General Assembly Lowers State Borrowing Limit While National Debt Keeps Climbing
Perhaps more significantly, the legislation, HB 493, now on Governor Corbett’s desk, reforms RACP by establishing a very public, precise matrix behind the projects that are awarded grants.
PMA Executive Director David N. Taylor said that House Floor Leader Mike Turzai (R-Allegheny) and bill sponsor Matt Gabler (R-Clearfield) deserve special praise for ensuring that the bill would make it to the Governor’s desk. There were only two dissenting votes in the House (Matt Bradford, D-Montgomery and Steve Santarsiero, D-Bucks) and unanimous support in the Senate.
“As Floor Leader Turzai said, ‘this is the first reduction in the debt ceiling for the redevelopment capital assistance program in its history,’" Taylor said. “It may be the first debt limit reduction in the history of Pennsylvania state government.”
The website of the Governor’s Budget Office defines RACP as a grant program designed for the acquisition and construction of regional economic, cultural, civic, and historical improvement projects. No one would argue with the intent.
But over the past 15 years two things happened that tinged the program with suspicion. First, the RACP debt ceiling increased by billions. It was $1.2 billion in 1999, but in 2005 it soared to $2.65 billion, and then to $4.05 billion in 2010.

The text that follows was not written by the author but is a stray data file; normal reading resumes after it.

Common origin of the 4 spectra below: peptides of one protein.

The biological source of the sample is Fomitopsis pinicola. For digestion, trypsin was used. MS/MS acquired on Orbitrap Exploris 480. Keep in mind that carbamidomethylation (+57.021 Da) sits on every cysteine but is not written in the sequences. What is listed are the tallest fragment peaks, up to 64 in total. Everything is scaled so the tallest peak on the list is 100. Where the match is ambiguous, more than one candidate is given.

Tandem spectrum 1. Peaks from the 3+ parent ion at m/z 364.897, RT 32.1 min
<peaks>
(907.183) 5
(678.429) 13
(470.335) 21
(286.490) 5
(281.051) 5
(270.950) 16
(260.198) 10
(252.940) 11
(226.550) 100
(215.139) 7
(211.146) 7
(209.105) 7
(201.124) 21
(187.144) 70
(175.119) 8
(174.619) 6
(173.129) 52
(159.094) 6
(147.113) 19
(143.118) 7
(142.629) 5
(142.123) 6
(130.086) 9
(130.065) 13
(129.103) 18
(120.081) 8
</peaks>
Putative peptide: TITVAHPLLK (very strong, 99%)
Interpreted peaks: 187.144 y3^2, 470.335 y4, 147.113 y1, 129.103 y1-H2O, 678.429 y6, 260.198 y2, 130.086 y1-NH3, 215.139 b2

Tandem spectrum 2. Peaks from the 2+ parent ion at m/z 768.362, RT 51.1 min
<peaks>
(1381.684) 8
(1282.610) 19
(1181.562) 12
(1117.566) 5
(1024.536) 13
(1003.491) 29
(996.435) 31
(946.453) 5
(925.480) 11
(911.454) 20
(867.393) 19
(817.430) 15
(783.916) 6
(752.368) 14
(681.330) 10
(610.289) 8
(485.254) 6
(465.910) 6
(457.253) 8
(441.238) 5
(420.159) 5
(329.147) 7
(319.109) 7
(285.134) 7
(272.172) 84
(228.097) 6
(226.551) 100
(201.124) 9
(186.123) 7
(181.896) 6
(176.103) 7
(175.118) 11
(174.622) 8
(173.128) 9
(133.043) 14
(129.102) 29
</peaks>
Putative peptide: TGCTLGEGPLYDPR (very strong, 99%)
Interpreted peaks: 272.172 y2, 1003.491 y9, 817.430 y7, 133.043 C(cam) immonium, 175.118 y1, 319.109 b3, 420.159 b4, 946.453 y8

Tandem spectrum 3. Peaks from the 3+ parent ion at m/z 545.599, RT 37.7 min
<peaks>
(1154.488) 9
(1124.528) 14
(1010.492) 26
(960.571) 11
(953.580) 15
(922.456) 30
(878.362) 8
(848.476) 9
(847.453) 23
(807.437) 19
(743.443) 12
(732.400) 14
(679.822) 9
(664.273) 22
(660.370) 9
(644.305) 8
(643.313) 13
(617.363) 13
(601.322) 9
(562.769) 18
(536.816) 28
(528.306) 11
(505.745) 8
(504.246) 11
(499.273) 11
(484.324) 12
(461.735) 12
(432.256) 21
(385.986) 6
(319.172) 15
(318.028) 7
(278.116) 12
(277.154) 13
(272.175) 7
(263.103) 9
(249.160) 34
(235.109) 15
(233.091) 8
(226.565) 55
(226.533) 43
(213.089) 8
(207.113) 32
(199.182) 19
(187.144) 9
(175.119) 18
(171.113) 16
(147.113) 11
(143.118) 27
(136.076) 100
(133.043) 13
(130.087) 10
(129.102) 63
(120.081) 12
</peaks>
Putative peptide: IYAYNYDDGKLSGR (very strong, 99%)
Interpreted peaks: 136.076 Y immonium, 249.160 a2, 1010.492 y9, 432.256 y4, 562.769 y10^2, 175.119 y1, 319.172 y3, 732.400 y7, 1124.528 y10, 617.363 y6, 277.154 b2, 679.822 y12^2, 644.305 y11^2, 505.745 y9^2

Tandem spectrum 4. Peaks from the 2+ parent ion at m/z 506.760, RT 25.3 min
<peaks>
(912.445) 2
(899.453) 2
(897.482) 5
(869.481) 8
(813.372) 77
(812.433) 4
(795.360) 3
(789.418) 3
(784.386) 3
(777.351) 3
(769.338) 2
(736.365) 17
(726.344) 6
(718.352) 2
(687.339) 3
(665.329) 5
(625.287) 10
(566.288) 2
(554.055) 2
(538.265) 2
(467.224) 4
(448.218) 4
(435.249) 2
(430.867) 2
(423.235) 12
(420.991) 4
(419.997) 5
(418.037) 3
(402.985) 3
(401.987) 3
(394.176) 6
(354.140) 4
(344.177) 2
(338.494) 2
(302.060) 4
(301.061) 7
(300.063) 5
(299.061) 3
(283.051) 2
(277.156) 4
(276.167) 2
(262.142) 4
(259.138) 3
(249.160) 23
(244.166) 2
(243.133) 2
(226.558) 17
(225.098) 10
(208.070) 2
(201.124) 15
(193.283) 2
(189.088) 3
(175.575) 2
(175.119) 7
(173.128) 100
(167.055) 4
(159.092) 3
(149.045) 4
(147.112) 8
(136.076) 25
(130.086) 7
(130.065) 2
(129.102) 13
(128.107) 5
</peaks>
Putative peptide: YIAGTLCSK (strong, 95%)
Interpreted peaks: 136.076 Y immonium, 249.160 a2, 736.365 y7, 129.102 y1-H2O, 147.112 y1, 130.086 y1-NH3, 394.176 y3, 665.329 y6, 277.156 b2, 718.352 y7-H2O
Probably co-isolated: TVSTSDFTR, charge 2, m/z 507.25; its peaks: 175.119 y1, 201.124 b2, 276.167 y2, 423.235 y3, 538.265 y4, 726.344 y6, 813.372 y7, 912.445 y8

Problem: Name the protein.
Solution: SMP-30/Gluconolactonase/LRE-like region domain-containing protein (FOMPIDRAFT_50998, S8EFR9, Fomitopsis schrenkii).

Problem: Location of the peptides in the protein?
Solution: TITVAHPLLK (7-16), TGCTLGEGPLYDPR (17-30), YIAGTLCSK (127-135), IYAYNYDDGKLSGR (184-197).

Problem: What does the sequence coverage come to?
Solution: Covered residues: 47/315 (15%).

Unfortunately, the process of awarding the grants became increasingly political.
“When we increased the debt ceiling, the deal was that each caucus would have $50 million to decide what projects to fund and the Governor would get the rest,” said one legislative source. “It was entirely up to them what to do with the money.”
At the time, then Governor Ed Rendell argued that the state’s credit rating remained high and the projects created jobs statewide. But at the end of his administration some questioned the increasing debt limit and his awarding funds to projects similar to the Arlen Specter Library in Philadelphia and the John P. Murtha Center in Johnstown.
The Governor’s Press Secretary, Jay Pagni, said that under the changes a system of metrics has to be followed. The changes instill competition into which projects are funded. In addition, business plans and realistic figures on the number of jobs created are required. There is also a greater emphasis placed on the project being shovel-ready.
“Some projects never left the waiting list after being approved by the General Assembly,” Pagni said. “In some cases, the state would award an initial grant to a project what wasn’t close to being ready. The state was still on the hook for the money.”
Under the new system, a project is removed from consideration after ten years and must receive legislative approval before being placed back on the waiting list.